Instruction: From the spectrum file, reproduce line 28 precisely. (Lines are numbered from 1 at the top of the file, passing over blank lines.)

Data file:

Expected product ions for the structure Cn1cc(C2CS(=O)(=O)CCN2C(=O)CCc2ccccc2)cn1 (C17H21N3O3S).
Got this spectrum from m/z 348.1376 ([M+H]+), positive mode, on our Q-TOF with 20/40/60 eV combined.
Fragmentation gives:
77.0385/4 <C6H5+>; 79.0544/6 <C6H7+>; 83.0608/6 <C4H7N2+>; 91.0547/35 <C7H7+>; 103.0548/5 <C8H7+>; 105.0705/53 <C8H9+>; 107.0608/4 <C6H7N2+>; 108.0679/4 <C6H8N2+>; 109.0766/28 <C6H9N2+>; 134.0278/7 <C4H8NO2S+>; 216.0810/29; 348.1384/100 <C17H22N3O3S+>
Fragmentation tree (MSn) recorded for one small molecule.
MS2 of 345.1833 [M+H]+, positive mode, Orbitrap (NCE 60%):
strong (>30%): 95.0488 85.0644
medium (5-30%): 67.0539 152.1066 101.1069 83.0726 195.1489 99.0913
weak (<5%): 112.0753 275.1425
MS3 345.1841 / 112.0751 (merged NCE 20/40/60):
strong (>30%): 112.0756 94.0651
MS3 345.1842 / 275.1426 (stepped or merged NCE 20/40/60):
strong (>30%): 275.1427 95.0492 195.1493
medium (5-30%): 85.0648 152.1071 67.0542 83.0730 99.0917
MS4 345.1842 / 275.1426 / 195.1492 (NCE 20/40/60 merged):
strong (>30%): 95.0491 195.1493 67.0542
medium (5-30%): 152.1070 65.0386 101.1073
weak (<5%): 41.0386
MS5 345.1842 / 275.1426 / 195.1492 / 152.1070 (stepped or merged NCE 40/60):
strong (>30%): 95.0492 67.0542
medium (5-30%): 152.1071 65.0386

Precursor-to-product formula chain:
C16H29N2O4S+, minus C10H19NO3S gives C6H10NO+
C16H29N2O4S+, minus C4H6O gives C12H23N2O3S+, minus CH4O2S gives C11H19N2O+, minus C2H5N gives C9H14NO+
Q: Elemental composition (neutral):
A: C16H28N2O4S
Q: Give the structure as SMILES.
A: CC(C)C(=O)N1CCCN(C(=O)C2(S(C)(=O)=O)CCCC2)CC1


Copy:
A: CC(C)C(=O)N1CCCN(C(=O)C2(S(C)(=O)=O)CCCC2)CC1